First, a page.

Today many of us are relying on our personal savings accounts in order to live comfortably once we have retired from the work force. A key component in retirement planning is the 401(k) account. This is money that is taken from your paycheck and invested. The contributions you make to your 401(k) are exempt from federal and state taxes; however, money you withdraw from your 401(k) account must be reported as income.
Many people nearing retirement age may be wondering where they can safely invest their 401(k) money.
Treasury bonds, notes and bills are considered the safest investments. These types of investments are sold by the U.S. government. As a result, they are backed by the government and its "iron-clad" credit rating.
Treasury bills, or T-bills, are purchased at a discounted price relative to the face value. For example, you might spend $999.86 for a $1,000 T-bill. These bills mature over a given period of time, and when they mature, you recoup the difference between what was paid for the bill and the face value. T-bills mature in varying amounts of time. There are four-, 13-, 26- and 52-week terms available. T-bills are sold in $100 increments, the minimum purchase being $100. Keep in mind that interest on T-bills is only paid once the bill matures. You've got to wait out the entire term before you realize the return on your investment.
Relative to the T-bills, Treasury notes, or T-notes, are a longer term investment. T-notes are sold in terms of two, three, five, seven and 10 years. Similar to the T-bills, T-notes are sold in $100 increments, with a minimum purchase price of $100. Interest on T-notes accumulates every six months and T-notes can be sold at maturity or before the term is up.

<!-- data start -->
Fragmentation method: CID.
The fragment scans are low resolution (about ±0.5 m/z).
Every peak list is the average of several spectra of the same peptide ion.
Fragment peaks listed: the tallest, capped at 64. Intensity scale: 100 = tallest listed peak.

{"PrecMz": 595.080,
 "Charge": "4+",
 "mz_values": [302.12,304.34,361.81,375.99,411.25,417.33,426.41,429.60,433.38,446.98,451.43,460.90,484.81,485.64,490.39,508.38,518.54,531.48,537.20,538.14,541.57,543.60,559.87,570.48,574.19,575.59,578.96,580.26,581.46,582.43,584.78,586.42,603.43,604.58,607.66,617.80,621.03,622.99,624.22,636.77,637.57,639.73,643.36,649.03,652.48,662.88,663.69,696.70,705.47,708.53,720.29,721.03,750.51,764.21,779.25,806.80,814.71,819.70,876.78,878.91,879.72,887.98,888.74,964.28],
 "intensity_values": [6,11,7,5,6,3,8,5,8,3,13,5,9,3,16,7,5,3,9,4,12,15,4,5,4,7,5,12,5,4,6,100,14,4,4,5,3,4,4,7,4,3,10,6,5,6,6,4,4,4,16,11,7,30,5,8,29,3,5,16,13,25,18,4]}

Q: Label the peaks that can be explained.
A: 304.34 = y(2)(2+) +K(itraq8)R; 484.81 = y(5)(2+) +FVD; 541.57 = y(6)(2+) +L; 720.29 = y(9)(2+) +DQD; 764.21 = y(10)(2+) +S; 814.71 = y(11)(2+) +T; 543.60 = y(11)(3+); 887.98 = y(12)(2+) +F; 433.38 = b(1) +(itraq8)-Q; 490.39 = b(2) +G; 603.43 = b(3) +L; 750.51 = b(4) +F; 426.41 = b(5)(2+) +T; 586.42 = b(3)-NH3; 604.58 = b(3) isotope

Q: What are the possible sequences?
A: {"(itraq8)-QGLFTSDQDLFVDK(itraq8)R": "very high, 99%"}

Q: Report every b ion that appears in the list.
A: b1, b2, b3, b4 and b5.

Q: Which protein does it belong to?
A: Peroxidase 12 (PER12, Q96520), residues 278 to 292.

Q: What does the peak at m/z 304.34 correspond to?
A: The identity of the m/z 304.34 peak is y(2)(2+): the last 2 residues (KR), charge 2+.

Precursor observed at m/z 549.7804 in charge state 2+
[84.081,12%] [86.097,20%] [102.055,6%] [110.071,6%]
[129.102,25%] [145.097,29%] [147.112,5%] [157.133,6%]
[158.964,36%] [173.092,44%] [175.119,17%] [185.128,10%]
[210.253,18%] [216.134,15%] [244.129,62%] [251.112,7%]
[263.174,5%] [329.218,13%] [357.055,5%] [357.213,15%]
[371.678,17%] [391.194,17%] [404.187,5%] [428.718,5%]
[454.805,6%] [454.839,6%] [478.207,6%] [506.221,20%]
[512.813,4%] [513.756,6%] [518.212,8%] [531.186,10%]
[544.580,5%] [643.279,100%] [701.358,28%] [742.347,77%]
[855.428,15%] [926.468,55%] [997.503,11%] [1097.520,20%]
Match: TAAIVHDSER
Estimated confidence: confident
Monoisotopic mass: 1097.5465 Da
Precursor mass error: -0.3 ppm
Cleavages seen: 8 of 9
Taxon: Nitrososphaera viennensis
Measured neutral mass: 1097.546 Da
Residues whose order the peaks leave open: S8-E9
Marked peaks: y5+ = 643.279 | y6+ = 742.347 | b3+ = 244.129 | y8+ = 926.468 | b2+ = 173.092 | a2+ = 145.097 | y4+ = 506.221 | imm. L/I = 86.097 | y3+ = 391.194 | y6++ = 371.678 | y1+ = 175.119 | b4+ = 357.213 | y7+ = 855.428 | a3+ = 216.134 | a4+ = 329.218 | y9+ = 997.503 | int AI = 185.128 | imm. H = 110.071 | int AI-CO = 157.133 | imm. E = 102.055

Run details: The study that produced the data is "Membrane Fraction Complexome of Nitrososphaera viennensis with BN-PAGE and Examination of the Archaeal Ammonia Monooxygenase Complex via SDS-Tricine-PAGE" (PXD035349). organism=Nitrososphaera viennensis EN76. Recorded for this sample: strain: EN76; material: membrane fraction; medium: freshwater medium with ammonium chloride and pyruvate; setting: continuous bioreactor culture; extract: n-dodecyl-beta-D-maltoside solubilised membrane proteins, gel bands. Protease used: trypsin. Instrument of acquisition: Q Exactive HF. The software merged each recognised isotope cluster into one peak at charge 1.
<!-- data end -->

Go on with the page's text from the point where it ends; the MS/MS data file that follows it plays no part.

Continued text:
Treasury bonds are a long-term investment. The bonds carry a 30-year term to maturation. Interest on Treasury bonds is paid every six months. The bonds can be sold before they mature.
These type of financial instruments are purchased at auction and the individual yields for the notes are determined through that process. There are two methods to employ when bidding for Treasury bills, notes and bonds.
A non-competitive bid ensures that the bidder will receive the note he wants, in the amount he wants. The bidder must agree to accept the yield determined during the auction process.
A competitive bid allows the bidder to specify the rate of return he wants on the instruments being auctioned. With a competitive bid, there are three scenarios. If the yield specified is lower than the yield determined at auction, then the bid would be accepted at the full amount. If the yield specified by the bidder is equal to the high yield determined at auction, the bid may be accepted in less than the full amount. Finally, if the bidder specifies a yield higher than the rate determined at auction, the bid may be rejected.
The auction process may seem confusing. The bottom line is that Treasury bills, notes and bonds are some of the safest investments. Each instrument can be valuable depending on how much time you have before you plan to retire. Talk to your broker or banker if you are interested in purchasing these instruments.
Robert Howard has been writing professionally since 2004 and writes a weekly column for the "Synthesis," a Chico, Calif.-based newspaper. He maintains a blog and has published articles and works of fiction in a variety of different print and online magazines. Howard holds a Bachelor of Arts in visual arts from the University of California, San Diego.